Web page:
» Wednesday, March 10, 2004


Asked if any Government representative was due to meet the England Cricket Board (ECB), the PMOS said that the Foreign Office and the DCMS had been having regular and constructive meetings with the ECB. Those talks would continue. We understood the difficult position in which the ECB found themselves regarding the tour. However, the Government did not possess any legal powers to stop it going ahead. It was a decision for the ECB to make. Jack Straw had written to them on 22 January and had said, “I draw your attention to the appalling human rights situation in Zimbabwe and the resulting isolation of that country’s government by the international community. The situation in Zimbabwe is bleak and is deteriorating”. He had also written that it was the Government’s view that the overall situation there was worse today than it had been during the cricket World Cup. He had also underlined that “the decision whether or not to tour, must be one for you and your colleagues in the England and Wales Cricket Board to make”. That remained the Government’s position.

In answer to further questions, the PMOS said that the Government had given its advice, but had underlined consistently that it was up to the ECB to make the decision. Richard Caborn had answered a PQ last week in which he had stated specifically that the Government did not support the tour to Zimbabwe because of the deteriorating humanitarian situation there and our concerns about the regime. He had made clear, however, that it was ultimately up to the cricketing authorities to make the final decision. Put to him that the ECB appeared to be asking the Government to order them not to go and yet the Government was refusing to do so, the PMOS said that we would continue to talk with the ECB. They had said that they were reflecting on what had been said and that they might make a final decision in April. He repeated that the Government did not have the legal powers to ban the ECB from going to Zimbabwe. However, we had stated consistently that we did not support the tour. Put to him that Tim Lamb, the head of the ECB, had said that he wanted to hear stronger language from the Government about this issue, the PMOS said that our position on this matter was clear and on the record. We would continue to talk to the cricketing authorities, as we had been doing for some months. He drew journalists’ attention again to Jack Straw’s letter to the ECB on 22 January and Written Answers from Richard Caborn and Chris Mullin on this issue.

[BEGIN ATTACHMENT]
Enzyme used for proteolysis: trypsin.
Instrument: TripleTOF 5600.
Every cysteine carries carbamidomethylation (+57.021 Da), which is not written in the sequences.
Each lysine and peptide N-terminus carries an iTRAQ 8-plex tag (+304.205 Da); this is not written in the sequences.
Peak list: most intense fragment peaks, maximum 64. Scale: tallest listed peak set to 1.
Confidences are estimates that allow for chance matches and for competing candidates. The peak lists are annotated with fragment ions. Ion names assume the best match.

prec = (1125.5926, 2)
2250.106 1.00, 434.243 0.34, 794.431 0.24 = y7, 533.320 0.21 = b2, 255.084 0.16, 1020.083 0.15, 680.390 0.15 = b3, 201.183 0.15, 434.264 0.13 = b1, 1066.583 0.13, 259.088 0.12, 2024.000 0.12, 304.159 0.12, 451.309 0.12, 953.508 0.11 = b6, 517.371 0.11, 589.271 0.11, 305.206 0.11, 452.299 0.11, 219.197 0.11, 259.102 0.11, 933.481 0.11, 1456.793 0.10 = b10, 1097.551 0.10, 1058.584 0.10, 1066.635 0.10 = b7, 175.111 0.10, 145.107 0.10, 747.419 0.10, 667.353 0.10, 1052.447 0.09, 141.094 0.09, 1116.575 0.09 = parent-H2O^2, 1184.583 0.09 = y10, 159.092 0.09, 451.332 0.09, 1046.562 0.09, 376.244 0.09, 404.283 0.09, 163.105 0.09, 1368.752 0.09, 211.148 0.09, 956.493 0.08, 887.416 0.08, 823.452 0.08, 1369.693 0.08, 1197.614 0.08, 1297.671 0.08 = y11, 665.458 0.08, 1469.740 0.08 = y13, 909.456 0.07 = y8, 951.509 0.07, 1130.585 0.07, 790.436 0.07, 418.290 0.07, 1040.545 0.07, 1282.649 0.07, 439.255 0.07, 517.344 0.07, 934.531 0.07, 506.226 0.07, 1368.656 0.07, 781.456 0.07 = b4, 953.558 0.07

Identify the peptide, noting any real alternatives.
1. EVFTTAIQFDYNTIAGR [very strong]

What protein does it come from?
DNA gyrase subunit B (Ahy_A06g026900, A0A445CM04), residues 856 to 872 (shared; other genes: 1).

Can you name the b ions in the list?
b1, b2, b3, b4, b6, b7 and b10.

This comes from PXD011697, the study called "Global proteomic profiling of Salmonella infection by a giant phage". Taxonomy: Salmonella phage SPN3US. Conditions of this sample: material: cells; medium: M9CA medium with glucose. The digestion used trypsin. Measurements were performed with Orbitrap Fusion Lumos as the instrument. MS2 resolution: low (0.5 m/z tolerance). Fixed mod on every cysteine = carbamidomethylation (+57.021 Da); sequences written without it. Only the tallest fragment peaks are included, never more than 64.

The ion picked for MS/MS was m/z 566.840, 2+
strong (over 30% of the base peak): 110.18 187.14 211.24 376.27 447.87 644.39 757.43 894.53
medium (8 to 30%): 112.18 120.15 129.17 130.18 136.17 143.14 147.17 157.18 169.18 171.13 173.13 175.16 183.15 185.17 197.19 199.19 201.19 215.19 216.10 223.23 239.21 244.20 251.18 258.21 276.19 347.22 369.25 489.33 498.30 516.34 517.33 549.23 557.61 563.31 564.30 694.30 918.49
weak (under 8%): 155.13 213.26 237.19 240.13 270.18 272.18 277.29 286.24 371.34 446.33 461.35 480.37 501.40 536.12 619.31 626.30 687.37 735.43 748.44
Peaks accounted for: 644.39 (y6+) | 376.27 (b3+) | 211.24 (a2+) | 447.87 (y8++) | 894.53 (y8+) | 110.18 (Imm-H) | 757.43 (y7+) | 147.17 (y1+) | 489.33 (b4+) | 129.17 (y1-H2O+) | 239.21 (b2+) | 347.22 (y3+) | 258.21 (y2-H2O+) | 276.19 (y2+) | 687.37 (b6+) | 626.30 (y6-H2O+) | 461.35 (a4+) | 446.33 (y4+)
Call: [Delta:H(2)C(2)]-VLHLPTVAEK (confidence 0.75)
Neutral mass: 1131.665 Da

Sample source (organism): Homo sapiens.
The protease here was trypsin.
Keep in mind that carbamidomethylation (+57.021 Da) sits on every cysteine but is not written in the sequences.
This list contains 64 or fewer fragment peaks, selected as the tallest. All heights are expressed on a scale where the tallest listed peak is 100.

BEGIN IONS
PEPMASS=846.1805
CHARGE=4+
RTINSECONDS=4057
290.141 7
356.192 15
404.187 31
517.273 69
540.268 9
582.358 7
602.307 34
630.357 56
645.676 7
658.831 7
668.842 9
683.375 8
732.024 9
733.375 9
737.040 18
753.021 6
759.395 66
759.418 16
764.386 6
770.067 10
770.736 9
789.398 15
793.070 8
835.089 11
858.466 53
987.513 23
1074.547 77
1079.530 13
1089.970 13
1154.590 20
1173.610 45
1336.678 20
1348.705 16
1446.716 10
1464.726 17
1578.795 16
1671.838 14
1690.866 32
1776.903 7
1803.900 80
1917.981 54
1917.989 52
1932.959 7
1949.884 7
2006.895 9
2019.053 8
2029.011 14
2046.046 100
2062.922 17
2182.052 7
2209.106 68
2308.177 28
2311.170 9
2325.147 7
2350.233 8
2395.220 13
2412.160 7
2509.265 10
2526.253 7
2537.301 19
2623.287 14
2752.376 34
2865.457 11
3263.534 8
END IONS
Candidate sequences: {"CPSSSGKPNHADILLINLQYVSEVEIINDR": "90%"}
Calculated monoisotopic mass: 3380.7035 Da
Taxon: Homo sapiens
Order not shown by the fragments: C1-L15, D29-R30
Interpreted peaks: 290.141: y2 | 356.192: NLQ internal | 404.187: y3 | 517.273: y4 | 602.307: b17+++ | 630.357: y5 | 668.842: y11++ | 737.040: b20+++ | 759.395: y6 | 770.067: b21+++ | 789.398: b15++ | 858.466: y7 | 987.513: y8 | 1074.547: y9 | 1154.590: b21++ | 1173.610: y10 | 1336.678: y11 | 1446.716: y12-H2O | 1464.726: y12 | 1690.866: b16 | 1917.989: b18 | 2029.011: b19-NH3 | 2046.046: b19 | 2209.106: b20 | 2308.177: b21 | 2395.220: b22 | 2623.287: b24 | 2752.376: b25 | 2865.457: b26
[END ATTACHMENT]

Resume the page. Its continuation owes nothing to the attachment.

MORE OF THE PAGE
Briefing took place at 15:45 | Search for related news


  1. It’s just not cricket, if you ask me…

    Comment by Zippy — 12 Mar 2004 on 1:20 pm | Link
  2. Dan Fray
    5 vincent Road
    Northcote Point
    New Zealand

    I am very curious as to why the NZ govt thinks it has any right to intervine with human rights issues with the tour. The NZ govt has been backing human rights abuses in sport here in New Zealand for the last 5 months. As Chairman of the North Harbour Ice Hockey Leagu, we have been contacting all govt agenices regarding our human rights as an officially recognised sporting body being abused by our NZ Federation and another Auckland Assoc in our sport. Our basic rights here in NZ are ignored by the highest athourity here.

    We have been passed back and forth with absoutely no one appointed to oversee constitutitonal rules being observed. Further more we have only recieved abuse from the parties involved and STILL, no govt bodies have taken any action. Our rights still do not exsist!!!

    Do’nt you think that NZ should clean out its own closet before it starts telling others how to arrange theirs???? I may not agree with actions in other countries, but I am disgusted to think that NZ has any moral standing to enforce on others what it cant provide here in NZ.

    If you require a list of those contacted and thier feble replys please feel free to contact me.

    Comment by Dan Fray — 14 Jul 2005 on 8:35 am | Link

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